Intestinal Transplant Manual - Pediatric Residency Program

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Center for Intestinal Care and Transplant

Intestinal Transplant Protocol

Thomas M. Fishbein, M.D.

Stuart S. Kaufman
,

M.D.

Cal Matsumoto, M.D.

Yulyia Rekhtman, M.D.


Georgetown Transplant Institute

The Georgetown University

Hospital

Children’s National Medical Center


-

1

-

Revised:
February 2006


Contents


Introduction








2

Indications









3

Patient Evaluation







3

Operative Procedures







4

Maintenance Immunosuppressive Management



7

Patient Management







8

Refe
rences









13

Appendices


Initial pre
-
op orders






15



I
nitial post
-
op orders






17



Central line care







20

Fever protocol







25



Immunosuppression protocol





27



Prophylactic antimicrobial therapy




31


Protocol for feeding






34

P
ost
-
transplant referring MD instructions



38


-

2

-


Introduction


Intestinal transplantation was first attempted
in animals almost a century ago by Alexis Carrel.
The first successful experimental model was
developed by Lillehei in 1959 and involved
autotrans
plantation of the isolated intestine in
dogs (1,2). Shortly thereafter, Starzl successfully
transplanted the intestine as part of multi
-
visceral
homografts, also in dogs (3). This organ complex
consisted of the liver, stomach, pancreatico
-
duodenal complex
and the small and large
intestine and was transplanted after exenteration
of the abdominal cavity of the recipient.
Although transient technical success could be
achieved with these models, adequate
immunosuppression was not available to allow
long
-
term s
urvival. Further, little clinical
application was envisioned, and it was therefore
another 30 years before the first technically
successful human application of these operations.


In the modern era of transplantation,
intestinal transplants are receiving
renewed
interest as a potential therapy for short gut
syndrome.

Prior to the development of total
parenteral nutrition by Dudrick et al in 1968 (4),
short
-
gut syndrome was

usually lethal and
survival was a function primarily of intestinal
remnant length an
d intestinal adaptation (5). With
the development of parenteral nutrition, survival
in patients with short gut syndrome could be
reliably achieved for the first time. Three
-
year
survival rates now range from 65 to 80 percent
with this therapy (6). Life on

parenteral nutrition
can be extremely restrictive, however, and many
patients develop life
-
threatening complications.
Intestinal transplantation is now a clinical option
that may return such patients to a normal lifestyle
and treat or avoid the life
-
threa
tening
complications of parenteral nutrition.


In 1988, Grant transplanted a liver and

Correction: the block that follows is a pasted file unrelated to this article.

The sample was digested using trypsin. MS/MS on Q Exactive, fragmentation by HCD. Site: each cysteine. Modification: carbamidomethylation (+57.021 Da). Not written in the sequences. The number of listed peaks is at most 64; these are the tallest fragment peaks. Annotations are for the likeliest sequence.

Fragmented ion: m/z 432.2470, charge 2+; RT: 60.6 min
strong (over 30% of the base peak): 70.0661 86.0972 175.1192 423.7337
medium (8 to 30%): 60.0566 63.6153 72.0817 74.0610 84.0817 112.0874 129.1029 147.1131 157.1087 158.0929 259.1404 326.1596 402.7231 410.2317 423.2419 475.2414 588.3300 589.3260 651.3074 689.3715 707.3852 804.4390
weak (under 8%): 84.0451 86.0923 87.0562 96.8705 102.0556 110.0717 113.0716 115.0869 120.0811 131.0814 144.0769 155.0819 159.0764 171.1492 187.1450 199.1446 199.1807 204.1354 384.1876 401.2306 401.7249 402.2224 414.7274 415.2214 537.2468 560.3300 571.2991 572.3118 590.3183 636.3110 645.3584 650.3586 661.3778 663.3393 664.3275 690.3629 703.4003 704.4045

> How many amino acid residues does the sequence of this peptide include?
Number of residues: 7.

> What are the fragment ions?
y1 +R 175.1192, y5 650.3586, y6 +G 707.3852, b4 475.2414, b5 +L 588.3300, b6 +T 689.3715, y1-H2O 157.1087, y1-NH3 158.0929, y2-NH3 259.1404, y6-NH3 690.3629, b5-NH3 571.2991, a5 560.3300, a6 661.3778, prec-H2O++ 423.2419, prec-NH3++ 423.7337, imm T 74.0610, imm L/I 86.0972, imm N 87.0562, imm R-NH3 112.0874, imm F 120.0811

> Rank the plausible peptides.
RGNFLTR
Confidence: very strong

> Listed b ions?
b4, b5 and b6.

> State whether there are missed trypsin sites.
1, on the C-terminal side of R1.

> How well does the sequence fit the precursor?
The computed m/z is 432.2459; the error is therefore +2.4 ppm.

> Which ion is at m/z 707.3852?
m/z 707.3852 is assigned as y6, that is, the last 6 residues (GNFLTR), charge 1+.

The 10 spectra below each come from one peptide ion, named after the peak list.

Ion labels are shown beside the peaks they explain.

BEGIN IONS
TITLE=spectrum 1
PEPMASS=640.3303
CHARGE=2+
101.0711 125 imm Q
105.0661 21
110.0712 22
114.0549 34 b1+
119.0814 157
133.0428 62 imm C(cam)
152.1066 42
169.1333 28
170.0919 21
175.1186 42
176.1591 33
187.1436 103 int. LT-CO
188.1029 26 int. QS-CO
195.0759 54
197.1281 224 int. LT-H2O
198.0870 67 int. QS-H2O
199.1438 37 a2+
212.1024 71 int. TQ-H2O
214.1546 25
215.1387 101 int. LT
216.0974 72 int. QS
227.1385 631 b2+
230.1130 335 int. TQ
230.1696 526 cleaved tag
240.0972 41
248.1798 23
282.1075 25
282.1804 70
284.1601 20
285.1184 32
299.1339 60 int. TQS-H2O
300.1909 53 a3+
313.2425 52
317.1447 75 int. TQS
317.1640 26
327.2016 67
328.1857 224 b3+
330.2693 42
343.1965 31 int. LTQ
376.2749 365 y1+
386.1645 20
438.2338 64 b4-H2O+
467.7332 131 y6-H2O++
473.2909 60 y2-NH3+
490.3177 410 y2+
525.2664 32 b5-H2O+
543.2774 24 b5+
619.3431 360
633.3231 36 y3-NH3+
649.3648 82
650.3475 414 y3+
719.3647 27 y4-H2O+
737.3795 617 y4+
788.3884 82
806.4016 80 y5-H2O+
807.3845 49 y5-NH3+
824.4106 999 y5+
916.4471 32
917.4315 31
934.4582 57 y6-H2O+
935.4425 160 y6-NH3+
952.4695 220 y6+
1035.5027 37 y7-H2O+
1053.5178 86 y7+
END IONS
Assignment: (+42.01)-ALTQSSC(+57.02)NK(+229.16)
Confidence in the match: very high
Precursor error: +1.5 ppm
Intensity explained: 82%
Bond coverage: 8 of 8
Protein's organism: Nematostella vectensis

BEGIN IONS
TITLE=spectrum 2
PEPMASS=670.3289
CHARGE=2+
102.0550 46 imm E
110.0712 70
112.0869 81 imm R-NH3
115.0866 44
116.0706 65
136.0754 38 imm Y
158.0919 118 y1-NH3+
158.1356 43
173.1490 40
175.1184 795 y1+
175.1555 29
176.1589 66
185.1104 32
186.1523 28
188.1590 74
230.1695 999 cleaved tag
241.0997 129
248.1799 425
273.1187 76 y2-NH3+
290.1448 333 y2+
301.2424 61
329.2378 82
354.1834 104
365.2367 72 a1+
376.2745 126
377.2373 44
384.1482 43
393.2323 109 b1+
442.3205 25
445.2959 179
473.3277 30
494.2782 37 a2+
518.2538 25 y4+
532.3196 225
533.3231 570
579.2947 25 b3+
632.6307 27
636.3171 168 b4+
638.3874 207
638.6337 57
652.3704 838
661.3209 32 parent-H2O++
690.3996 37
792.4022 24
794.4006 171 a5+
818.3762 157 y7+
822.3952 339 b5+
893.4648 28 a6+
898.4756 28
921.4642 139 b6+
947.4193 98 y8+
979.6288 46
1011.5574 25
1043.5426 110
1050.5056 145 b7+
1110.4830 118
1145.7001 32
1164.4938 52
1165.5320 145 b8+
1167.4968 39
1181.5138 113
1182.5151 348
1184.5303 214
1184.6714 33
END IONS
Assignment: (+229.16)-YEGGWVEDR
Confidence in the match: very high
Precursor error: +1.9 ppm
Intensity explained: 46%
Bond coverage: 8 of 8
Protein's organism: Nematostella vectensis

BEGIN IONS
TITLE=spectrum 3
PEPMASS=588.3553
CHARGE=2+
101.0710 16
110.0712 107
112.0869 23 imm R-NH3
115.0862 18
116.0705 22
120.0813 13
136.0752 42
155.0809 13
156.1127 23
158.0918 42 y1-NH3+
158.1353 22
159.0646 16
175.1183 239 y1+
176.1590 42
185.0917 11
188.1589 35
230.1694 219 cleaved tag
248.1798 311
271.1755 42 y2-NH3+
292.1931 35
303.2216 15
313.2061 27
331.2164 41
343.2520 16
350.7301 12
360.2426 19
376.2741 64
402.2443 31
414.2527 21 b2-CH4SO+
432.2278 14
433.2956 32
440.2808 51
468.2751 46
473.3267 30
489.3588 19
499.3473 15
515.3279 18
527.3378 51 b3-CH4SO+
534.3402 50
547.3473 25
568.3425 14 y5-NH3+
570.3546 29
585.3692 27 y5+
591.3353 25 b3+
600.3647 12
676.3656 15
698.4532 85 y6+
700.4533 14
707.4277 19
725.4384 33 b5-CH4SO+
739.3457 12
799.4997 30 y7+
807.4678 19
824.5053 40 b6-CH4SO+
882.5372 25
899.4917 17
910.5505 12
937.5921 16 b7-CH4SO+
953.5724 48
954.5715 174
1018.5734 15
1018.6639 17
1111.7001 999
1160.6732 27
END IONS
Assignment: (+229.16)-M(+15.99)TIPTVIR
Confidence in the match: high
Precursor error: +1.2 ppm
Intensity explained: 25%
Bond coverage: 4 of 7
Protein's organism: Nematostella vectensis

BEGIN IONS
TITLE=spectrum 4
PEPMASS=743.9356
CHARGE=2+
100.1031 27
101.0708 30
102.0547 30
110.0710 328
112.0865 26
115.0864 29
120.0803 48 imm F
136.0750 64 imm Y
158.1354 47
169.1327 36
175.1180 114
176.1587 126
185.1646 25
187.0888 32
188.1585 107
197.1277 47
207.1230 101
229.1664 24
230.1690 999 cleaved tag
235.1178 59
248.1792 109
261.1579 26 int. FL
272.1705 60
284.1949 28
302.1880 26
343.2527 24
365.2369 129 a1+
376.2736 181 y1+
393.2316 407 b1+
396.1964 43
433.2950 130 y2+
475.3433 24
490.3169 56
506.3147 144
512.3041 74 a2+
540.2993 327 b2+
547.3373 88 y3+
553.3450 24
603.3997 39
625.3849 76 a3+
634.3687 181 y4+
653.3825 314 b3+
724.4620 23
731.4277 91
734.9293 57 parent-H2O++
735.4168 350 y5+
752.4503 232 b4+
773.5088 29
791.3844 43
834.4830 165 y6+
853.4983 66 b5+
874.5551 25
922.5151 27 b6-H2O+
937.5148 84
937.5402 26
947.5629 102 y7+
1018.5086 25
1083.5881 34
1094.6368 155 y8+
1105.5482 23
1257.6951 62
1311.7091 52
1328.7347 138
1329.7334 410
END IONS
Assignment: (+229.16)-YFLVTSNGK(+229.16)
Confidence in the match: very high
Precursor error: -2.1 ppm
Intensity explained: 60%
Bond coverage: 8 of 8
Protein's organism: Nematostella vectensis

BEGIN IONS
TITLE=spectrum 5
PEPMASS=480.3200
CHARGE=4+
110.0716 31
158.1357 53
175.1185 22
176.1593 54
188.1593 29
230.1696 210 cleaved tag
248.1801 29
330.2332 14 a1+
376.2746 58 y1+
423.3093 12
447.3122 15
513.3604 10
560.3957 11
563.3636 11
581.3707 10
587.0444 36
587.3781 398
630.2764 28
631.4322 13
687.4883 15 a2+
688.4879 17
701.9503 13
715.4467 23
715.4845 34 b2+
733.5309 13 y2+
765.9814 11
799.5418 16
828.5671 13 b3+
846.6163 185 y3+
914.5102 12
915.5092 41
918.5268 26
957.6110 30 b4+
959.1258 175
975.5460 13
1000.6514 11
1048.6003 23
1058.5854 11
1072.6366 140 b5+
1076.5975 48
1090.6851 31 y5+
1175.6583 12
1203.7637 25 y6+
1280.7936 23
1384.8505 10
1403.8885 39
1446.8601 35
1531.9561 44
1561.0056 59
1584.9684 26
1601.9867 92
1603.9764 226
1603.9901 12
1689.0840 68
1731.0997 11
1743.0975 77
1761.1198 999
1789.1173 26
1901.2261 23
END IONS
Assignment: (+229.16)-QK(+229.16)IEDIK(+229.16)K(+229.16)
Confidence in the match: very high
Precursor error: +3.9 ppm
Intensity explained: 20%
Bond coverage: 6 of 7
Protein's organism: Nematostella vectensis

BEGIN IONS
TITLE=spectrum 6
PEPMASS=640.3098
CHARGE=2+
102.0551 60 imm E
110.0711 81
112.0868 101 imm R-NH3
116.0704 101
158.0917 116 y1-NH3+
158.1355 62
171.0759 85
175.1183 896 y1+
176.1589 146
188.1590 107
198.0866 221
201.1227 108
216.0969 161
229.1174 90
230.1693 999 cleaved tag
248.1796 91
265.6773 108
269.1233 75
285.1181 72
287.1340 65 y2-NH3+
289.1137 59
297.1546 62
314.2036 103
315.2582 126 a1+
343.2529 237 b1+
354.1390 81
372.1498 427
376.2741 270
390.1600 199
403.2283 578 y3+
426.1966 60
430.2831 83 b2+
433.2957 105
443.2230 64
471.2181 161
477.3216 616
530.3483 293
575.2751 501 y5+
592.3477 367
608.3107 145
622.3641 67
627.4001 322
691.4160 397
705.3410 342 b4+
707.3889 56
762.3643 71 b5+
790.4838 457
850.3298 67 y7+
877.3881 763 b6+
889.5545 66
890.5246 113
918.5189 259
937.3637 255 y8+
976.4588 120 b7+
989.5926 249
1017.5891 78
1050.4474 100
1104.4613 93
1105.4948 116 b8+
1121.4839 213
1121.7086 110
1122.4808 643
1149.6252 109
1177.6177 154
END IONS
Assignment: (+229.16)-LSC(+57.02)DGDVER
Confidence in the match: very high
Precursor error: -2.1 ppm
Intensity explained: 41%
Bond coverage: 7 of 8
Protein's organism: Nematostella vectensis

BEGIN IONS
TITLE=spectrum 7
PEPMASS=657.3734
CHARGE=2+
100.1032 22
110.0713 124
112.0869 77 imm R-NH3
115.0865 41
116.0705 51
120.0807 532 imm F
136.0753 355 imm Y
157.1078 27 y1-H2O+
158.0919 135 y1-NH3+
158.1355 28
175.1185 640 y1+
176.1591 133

intestine together to treat a woman with
antithrombin III deficiency and short
-
gut
syndrome secondary to mesenteric thrombosis
(7). This patient is still at home, eating

a normal
diet. The same year, Starzl performed a
modification of his original canine multi
-
visceral
procedure on a child, who survived 6 months (8).
These individuals first demonstrated the potential
of transplantation to offer patients with intestinal
f
ailure the hope of a return to a normal lifestyle.
In 1990, long
-
term survival in animals was
consistently achieved with the new
immunosuppressive agent FK506 (tacrolimus)
(9), ushering in an era wherein rejection could be
more reliably controlled.


Since

1990, more than 700 intestinal
transplants have been performed worldwide, with
increasing success. Currently, 60
-
80 intestinal
transplants are performed each year in the United
States. According to Medicare data, 19,700

patients were on home parenteral nu
trition in the
U.S. in 1987 (10), 15% of whom are considered
to be intestinal transplantation candidates. Overall
in the U.S., it is estimated that 2 to 4 new patients
per million per year will require life
-
long
parenteral nutrition. Some have estimated th
at in
Europe, there are far fewer candidates for
intestinal transplantation, because there are far
fewer patients on home parenteral nutrition (11).
The leading indication for home TPN in the
United States is cancer (10).


Sepsis, major vessel thrombosis a
nd liver
failure ultimately contribute to 28% of deaths
occurring during parenteral nutrition treatment.
Among children, the risks of chole
stasis and
subsequent liver failure are much higher,
particularly among premature infants (12,13). At
the Universi
ty of Pittsburgh, 43% of pediatric
patients accepted as candidates for intestinal
transplantation die within one year on the waiting
list (unpublished observations), illustrating the
inability of alternative therapy to adequately treat
these patients. Fur
ther, this finding points to a
need for additional clinical centers in disparate
organ distribution regions to facilitate more
timely transplantation of these desperately ill